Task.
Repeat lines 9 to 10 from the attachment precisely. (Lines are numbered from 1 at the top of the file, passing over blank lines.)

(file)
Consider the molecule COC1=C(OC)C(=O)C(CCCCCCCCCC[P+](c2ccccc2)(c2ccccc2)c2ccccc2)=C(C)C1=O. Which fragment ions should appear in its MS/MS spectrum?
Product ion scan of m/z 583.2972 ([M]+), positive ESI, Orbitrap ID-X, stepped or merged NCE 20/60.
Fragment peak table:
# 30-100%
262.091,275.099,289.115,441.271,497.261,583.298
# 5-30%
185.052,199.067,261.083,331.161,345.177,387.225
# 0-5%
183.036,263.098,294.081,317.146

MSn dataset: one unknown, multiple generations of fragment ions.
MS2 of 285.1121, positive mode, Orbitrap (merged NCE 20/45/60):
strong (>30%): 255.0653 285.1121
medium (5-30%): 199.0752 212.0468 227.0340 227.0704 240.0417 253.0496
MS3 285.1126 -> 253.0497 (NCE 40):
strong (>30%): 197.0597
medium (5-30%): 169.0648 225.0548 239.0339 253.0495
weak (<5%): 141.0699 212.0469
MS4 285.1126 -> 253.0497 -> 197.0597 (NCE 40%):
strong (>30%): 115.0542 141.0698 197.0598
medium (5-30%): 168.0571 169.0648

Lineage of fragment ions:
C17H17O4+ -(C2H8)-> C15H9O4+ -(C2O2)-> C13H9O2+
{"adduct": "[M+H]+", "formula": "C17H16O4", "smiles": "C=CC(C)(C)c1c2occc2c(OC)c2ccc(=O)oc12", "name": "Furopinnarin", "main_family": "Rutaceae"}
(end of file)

183.036,263.098,294.081,317.146

MSn dataset: one unknown, multiple generations of fragment ions.